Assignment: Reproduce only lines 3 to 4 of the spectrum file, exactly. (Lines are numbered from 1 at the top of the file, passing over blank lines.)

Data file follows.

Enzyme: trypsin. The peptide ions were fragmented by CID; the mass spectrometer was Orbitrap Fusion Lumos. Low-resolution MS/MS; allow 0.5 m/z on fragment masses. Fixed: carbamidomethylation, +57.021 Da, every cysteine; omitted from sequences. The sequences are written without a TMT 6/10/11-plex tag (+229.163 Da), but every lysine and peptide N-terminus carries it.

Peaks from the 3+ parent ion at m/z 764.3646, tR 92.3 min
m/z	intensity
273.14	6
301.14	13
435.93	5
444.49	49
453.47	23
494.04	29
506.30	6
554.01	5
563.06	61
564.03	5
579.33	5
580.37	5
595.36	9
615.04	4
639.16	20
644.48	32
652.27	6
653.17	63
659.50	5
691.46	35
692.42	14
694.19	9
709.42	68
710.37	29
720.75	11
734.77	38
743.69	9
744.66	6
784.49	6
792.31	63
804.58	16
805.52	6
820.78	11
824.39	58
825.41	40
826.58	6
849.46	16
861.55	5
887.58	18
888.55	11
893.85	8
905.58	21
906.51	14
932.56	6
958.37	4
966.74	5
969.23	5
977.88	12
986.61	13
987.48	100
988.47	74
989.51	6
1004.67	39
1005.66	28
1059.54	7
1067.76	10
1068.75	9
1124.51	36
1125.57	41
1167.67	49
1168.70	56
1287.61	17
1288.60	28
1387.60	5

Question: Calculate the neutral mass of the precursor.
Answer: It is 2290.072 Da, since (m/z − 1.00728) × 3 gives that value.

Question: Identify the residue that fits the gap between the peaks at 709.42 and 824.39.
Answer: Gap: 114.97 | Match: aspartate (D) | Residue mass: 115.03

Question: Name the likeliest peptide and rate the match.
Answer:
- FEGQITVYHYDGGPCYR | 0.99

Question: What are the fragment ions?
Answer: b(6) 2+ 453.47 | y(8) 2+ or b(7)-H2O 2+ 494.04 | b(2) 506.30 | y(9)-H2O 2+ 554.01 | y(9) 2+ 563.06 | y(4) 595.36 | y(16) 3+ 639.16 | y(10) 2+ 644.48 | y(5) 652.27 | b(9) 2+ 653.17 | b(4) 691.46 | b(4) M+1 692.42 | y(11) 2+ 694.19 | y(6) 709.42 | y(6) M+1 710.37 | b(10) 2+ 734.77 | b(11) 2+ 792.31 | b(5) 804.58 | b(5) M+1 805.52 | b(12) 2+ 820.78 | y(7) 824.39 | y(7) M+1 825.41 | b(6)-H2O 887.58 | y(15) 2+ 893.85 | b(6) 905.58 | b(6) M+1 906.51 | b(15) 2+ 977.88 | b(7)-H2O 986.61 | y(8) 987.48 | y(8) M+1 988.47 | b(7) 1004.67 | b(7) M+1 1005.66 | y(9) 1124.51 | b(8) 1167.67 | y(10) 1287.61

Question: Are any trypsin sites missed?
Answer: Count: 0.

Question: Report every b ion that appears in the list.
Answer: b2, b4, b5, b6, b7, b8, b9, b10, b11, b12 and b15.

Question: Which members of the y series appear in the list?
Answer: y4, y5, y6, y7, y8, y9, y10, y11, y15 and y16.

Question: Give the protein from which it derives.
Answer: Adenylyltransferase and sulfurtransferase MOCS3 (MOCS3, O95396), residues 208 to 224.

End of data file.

m/z	intensity
273.14	6